• Turn. Memo goods often turn more slowly because retailers may be less careful selecting pieces they don’t have to pay for up front. (Only 11.6% of JCK panelists have scaled down their memo programs in the past three years. Thirty-eight percent have increased them and the rest have made no change.)

  2. Communicate. If there’s a potential or existing problem, bankers want to know. In the vast majority of cases, they will help clients work through it. “Bankers are like everybody else,” says Heath. “We hate surprises. Every banker knows there will be bumps in the road.”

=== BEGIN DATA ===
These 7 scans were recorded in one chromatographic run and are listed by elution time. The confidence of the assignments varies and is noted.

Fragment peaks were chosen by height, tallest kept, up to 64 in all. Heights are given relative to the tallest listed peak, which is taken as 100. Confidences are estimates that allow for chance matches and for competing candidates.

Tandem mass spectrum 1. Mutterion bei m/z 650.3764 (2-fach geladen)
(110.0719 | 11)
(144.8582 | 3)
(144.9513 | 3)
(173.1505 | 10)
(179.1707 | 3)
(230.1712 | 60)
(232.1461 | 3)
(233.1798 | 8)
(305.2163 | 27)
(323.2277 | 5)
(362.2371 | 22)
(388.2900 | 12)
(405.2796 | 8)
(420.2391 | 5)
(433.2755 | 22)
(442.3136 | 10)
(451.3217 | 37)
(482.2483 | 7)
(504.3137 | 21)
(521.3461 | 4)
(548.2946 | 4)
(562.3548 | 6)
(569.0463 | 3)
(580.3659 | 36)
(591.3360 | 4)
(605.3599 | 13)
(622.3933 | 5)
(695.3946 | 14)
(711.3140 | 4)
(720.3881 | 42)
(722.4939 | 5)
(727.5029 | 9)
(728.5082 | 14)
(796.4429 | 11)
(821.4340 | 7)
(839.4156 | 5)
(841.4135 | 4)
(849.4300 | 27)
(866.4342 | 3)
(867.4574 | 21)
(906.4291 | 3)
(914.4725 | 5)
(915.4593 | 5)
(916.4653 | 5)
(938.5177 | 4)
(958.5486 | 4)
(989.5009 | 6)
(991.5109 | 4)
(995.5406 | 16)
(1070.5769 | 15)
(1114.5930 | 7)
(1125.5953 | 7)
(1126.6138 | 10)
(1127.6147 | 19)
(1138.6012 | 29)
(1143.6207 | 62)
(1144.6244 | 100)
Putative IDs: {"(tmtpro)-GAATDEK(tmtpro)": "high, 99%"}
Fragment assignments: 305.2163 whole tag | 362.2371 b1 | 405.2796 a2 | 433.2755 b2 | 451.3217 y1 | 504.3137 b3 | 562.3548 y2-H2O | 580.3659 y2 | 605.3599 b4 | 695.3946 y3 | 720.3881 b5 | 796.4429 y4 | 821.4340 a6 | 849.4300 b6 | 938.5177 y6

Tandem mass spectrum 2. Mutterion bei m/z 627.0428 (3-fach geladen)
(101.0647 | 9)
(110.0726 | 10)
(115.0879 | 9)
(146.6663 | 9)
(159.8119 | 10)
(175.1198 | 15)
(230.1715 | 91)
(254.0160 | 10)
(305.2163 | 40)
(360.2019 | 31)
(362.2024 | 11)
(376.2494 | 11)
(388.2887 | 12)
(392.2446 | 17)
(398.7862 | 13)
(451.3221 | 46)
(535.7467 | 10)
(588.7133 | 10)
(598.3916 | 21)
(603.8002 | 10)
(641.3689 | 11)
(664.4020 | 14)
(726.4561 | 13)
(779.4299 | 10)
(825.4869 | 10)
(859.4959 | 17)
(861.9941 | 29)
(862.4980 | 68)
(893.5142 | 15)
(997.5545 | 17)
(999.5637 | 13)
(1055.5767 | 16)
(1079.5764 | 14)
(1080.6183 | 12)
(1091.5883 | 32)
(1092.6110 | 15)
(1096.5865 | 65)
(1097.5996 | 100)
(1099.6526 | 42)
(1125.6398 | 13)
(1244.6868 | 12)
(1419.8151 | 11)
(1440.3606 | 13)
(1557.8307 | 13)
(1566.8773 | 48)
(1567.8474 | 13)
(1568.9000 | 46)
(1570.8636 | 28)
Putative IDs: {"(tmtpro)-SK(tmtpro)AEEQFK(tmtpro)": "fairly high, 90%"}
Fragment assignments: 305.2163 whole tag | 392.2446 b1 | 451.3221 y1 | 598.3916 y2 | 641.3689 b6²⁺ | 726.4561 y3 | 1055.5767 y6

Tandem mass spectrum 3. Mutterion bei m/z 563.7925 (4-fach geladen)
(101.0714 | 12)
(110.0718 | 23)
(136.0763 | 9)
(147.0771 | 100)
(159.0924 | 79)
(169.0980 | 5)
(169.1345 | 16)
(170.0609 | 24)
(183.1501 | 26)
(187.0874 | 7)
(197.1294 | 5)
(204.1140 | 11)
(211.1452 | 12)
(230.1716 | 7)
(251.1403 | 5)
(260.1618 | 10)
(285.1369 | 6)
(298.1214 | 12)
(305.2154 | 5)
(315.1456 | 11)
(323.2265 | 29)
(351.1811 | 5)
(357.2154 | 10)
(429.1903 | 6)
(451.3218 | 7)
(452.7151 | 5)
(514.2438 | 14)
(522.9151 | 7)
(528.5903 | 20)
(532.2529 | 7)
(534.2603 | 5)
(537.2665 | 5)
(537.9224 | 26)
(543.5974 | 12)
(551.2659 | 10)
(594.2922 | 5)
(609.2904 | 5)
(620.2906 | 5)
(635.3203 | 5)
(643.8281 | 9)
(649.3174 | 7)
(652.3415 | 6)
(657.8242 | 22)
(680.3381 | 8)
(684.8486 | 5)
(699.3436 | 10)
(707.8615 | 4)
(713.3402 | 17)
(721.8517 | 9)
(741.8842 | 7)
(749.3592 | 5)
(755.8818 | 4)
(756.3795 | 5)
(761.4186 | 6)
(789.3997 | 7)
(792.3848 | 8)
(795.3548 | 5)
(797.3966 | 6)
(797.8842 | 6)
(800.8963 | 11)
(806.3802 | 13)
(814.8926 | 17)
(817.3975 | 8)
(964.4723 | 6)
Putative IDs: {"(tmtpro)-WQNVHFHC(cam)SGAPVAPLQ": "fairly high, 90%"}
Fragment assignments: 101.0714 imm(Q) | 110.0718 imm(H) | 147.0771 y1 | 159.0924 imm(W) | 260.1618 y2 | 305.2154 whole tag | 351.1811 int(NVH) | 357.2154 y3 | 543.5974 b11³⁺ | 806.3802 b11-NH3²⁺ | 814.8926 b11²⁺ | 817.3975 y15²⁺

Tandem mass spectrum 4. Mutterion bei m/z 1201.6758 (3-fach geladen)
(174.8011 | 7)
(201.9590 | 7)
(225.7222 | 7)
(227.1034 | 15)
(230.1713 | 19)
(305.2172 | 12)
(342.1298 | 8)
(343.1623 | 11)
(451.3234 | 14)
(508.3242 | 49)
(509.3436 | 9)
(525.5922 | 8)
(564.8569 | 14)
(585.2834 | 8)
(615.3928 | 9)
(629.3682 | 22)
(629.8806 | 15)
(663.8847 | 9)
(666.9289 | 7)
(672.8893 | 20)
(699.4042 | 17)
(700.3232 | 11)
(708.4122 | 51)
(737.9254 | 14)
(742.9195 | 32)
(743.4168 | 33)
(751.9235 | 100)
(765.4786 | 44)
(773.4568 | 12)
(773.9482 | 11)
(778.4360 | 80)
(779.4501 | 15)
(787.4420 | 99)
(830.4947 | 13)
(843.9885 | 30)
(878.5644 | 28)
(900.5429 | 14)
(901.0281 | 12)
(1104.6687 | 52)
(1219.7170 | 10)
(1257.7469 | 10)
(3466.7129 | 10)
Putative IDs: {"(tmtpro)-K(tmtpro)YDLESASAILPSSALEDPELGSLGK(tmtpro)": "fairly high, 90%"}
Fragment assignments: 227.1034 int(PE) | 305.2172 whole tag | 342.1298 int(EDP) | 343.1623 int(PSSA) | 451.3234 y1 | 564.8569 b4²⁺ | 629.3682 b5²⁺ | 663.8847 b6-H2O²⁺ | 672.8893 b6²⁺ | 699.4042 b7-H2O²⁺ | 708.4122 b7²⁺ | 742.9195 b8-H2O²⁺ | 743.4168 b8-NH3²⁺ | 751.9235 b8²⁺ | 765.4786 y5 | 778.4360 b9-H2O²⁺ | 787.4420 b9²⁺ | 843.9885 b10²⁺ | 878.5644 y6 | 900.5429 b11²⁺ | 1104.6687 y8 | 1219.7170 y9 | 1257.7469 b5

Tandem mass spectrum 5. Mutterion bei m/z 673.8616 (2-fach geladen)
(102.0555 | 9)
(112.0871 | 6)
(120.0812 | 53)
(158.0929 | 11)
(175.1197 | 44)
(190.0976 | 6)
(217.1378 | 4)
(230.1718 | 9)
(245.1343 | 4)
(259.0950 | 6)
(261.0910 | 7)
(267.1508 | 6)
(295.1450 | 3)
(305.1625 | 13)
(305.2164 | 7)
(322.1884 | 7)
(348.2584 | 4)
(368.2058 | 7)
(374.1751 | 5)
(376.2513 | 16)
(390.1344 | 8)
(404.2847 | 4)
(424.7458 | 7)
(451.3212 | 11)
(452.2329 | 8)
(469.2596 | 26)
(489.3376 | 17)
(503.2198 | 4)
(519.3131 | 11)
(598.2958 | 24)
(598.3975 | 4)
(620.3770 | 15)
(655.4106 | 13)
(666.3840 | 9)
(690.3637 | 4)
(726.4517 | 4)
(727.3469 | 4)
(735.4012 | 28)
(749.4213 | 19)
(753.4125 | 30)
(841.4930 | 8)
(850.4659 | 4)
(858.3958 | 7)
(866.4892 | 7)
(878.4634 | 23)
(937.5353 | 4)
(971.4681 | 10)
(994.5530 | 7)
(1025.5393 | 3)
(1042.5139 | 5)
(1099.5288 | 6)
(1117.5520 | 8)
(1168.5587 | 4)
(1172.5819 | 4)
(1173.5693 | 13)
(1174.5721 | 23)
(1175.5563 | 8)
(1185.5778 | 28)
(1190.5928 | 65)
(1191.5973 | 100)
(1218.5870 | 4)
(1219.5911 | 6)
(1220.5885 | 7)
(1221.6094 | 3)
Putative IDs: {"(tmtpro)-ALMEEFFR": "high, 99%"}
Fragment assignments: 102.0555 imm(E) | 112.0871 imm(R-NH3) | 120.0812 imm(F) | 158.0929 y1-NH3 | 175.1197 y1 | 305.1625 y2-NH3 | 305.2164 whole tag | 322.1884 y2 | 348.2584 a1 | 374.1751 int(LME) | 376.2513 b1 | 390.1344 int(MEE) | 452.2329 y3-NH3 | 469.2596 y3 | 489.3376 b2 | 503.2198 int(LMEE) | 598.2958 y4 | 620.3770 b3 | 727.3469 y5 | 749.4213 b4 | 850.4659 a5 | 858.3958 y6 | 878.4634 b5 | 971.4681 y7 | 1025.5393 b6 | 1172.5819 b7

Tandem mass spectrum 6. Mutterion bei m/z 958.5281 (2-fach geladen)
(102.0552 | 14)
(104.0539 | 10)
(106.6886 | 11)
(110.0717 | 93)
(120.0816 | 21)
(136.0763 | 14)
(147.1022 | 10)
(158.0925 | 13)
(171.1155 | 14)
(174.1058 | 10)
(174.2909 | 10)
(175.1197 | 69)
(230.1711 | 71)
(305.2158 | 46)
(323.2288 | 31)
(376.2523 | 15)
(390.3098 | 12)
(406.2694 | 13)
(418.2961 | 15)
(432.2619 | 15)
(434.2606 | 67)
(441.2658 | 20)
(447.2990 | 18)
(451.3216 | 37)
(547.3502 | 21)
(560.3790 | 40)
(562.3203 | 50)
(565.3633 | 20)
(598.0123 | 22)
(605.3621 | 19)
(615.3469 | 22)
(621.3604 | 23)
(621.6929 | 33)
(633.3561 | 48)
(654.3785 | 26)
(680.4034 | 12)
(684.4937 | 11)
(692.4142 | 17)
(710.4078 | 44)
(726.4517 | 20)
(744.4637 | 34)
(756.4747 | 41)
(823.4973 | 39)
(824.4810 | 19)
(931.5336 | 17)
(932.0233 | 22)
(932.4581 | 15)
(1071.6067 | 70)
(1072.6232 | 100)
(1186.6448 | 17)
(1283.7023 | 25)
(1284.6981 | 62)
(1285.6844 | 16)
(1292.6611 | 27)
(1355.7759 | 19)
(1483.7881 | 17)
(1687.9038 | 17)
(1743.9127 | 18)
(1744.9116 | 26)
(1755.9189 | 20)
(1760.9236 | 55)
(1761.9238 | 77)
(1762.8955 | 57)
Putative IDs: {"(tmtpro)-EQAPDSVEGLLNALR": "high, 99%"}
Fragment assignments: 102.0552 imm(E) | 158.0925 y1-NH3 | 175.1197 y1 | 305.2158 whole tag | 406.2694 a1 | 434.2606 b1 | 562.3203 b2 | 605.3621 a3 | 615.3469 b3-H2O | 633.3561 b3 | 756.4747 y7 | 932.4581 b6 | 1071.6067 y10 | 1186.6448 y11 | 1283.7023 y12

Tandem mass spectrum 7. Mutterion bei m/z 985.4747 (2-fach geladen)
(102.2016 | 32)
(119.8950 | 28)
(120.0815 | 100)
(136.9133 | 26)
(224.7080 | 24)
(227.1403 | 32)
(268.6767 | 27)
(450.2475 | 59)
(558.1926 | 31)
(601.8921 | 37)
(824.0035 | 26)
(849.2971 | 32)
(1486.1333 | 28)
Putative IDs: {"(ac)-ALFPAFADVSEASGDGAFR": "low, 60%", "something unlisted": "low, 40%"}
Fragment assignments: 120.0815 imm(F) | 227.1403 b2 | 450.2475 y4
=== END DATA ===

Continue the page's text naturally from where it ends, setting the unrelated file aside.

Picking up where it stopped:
3. Redirect cash resources into inventory that’s turning quickly at sufficient profit margins. Sell off slow movers at a big discount to raise cash if necessary.

  4. Use financing for things that help your business to grow, such as expanded inventory and store additions. Banks are less inclined to finance catch-ups or “problem repairs.” Here a solid business plan is essential, says Richard Robbins of Arthur Andersen’s Enterprise Group, which worked with National Small Business United in the study mentioned at the beginning of this story. “Use your best estimates for growth and obtain the financing up front,” he says. “Many companies underestimate the capital required to finance increased sales, profits or employment they project in the accompanying expansion, and they may face a shortage of cash.” Then it may be more difficult or more expensive to get additional financing.

WHEN THE BANK SAYS NO